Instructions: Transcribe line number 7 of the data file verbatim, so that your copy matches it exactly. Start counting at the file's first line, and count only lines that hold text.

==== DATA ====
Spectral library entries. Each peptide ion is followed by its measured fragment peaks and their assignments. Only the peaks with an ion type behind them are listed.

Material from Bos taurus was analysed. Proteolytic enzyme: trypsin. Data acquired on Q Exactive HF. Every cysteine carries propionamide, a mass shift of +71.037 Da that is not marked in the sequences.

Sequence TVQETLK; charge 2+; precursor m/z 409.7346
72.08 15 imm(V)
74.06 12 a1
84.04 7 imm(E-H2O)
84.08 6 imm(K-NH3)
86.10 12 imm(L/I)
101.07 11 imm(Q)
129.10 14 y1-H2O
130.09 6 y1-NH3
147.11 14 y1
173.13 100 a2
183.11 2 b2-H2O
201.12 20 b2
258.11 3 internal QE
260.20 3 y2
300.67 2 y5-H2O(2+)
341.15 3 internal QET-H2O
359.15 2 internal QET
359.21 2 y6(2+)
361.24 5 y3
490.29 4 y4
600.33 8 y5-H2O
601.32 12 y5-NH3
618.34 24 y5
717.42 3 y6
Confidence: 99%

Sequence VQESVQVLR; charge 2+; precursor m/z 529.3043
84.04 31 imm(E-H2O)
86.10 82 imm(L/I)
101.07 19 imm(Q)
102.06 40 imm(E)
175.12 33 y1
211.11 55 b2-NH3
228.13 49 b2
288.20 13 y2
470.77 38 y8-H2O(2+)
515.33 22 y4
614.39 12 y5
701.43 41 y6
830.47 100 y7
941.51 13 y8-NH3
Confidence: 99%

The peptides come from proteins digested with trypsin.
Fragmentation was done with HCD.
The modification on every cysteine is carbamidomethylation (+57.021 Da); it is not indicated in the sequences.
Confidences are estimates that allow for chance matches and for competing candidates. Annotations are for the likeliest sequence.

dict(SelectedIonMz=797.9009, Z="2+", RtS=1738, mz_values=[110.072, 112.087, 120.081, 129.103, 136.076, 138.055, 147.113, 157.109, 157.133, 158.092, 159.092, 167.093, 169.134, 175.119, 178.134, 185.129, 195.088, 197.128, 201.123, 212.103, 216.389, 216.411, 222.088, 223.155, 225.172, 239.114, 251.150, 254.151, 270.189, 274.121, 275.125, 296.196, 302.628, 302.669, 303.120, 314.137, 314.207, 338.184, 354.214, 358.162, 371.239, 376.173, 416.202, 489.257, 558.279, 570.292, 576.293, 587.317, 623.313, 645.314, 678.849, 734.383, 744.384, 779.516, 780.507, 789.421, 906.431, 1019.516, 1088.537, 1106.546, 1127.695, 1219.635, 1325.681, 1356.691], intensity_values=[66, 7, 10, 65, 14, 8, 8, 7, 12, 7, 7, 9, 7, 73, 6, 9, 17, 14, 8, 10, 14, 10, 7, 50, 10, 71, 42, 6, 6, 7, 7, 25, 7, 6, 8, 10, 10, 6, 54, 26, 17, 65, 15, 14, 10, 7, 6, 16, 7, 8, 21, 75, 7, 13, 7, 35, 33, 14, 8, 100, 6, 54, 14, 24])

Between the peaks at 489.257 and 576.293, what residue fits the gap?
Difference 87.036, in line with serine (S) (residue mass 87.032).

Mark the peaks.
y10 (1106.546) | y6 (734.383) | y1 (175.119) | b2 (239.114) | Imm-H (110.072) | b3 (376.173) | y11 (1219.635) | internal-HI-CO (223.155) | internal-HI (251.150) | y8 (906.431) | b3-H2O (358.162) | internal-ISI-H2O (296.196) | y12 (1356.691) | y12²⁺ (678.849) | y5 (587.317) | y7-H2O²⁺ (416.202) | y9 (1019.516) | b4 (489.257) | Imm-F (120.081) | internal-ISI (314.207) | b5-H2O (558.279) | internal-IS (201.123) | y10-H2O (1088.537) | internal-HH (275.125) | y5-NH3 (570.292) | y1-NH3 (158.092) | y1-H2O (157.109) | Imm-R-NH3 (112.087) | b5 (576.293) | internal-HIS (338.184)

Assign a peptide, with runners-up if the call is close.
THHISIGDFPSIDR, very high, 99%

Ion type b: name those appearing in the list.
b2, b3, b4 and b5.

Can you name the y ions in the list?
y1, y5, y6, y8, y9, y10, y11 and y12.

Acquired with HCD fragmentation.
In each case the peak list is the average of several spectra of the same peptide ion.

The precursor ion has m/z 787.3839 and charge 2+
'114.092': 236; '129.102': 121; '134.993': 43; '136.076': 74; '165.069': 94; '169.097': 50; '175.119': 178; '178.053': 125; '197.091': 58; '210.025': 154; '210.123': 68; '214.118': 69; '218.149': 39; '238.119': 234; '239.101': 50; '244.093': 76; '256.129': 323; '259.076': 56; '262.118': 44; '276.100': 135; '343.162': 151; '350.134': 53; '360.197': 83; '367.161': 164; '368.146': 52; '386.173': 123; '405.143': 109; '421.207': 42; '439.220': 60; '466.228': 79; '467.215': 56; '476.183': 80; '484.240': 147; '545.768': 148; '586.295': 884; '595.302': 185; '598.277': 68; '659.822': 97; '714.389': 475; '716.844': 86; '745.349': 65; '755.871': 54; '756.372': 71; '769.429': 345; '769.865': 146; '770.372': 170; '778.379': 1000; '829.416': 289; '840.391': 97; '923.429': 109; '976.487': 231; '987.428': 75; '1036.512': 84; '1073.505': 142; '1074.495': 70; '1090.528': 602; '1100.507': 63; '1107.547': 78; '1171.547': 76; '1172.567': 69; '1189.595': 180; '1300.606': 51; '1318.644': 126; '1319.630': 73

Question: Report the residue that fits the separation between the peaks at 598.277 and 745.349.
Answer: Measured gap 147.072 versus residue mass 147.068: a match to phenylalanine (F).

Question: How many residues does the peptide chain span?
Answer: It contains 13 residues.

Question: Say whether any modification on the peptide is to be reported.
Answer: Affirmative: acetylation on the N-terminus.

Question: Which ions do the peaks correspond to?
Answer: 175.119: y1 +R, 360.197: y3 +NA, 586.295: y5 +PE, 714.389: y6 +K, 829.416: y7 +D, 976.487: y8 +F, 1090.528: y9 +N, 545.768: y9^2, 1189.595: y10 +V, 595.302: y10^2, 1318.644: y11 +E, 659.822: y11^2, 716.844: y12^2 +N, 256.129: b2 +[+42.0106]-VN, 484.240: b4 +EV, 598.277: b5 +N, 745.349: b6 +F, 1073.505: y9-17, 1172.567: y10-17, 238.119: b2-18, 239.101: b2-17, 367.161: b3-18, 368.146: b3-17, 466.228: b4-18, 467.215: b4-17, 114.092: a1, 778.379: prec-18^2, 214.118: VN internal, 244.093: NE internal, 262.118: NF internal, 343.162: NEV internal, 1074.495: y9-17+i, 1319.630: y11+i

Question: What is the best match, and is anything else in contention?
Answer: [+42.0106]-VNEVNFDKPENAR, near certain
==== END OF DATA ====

84.08 6 imm(K-NH3)